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SuperMicro: Is This a Bad Sign for the Server King or Was SprucePoint Just Completely Ridiculous?

Supermicro LogoLast year we shared news that famed short seller SprucePoint issued a damning report on SuperMicro.   As we wrote then:

The picture they paint is not atypical: CEO wants that sweet tech multiple but needs to demonstrate hypergrowth to keep it.  So he courts larger customers (and takes on concentration risk), fuzzes some of the accounting items that are open to interpretation, and tries to hide any sales stalls with bloated inventory or one-time write-offs.  Worth noting that in 2020, SMCI was charged with “widespread accounting violations” (as the SEC put it).

Another callout from the report is how reliant SuperMicro is on Facebook.  As Facebook cuts costs, they’re likely going to spend less on SuperMicro servers.

You can read the original report online.

There were some immediate shots fired at the research, only hours after it was published.

Now here’s the funny thing: the stock was trading in the mid-70s back then.  SprucePoint said “Based on our investigation, we estimate 40% to 50% downside risk, or $42.39– $50.86 per share.”

But that’s not what happened over the last year:


Youch.  Talk about a wrong bet.  Instead of dropping to $50, it shot to $910.

And a month ago it was over $1,100.

Today, Supermicro’s stock swooned 11% on the news that it is going to peddle $2 billion in a new stock offering.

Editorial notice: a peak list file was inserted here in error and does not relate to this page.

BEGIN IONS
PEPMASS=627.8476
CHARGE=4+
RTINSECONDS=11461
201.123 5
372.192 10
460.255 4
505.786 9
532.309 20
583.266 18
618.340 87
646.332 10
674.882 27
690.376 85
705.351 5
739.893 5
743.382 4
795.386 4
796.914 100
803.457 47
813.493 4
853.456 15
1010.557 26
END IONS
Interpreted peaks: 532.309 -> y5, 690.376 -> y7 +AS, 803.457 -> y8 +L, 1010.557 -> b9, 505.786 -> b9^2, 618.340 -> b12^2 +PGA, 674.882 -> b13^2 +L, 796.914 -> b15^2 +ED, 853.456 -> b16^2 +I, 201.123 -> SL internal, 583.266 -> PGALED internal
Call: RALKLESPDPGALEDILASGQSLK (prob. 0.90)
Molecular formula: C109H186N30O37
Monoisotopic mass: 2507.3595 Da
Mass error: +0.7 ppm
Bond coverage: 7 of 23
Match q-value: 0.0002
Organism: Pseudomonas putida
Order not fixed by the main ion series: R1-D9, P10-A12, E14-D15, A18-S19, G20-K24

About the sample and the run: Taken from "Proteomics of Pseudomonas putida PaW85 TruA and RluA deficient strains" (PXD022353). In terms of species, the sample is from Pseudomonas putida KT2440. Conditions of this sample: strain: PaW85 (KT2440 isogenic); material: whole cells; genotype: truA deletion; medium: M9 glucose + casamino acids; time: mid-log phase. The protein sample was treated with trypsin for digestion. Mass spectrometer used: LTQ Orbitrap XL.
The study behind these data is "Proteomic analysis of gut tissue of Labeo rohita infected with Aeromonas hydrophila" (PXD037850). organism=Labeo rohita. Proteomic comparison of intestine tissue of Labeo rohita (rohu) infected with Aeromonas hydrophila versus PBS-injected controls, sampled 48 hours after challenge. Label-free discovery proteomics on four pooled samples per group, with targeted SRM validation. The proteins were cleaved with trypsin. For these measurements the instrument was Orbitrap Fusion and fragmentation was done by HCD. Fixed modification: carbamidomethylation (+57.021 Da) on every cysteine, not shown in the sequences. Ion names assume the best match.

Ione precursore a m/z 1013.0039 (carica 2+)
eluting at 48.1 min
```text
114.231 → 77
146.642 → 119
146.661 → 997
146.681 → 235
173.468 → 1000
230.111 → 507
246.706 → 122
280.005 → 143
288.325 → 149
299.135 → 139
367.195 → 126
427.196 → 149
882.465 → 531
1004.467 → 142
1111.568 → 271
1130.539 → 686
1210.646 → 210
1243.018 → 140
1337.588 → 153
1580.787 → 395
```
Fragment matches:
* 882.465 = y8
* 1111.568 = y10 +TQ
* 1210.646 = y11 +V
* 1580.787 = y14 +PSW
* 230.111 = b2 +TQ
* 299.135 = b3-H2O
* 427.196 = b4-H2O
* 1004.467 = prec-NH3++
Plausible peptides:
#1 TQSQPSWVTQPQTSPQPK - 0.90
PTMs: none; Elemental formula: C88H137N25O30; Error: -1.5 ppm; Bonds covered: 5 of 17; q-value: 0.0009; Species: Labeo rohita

Event have been happening fast and furious for SMCI:

  • It was added to the S&P 500 index on Monday.  This means all kinds of money will pour into the stock because now all those S&P 500 index funds are required to own it.
  • Last month, the company raised $1.7 billion in a convertible bond offering.

A lot of times, companies sell additional equity because they need the cash or are otherwise in trouble.  But another way to look at this is that the equity pie has gotten so big that shaving off a few percent through dilution is not going to make any of the existing shareholders too unhappy.  After all, if you’d put $10,000 in when the stock was at $70, you’d be sitting on about $130,000 today.

Either way, I don’t think SprucePoint investors are happy.


1 Comment

  1. Supermicro is a well-known manufacturer of servers and related hardware, but without specific context, it’s difficult to determine whether recent events indicate trouble for the company or if criticisms are unfounded. If Spruce Point, a financial research and investment firm, issued a report or commentary that questioned Supermicro’s business practices, financial health, or other aspects of its operations, it could potentially impact investor sentiment and the company’s stock price.

    March 22, 2024 @ 2:03 am | Reply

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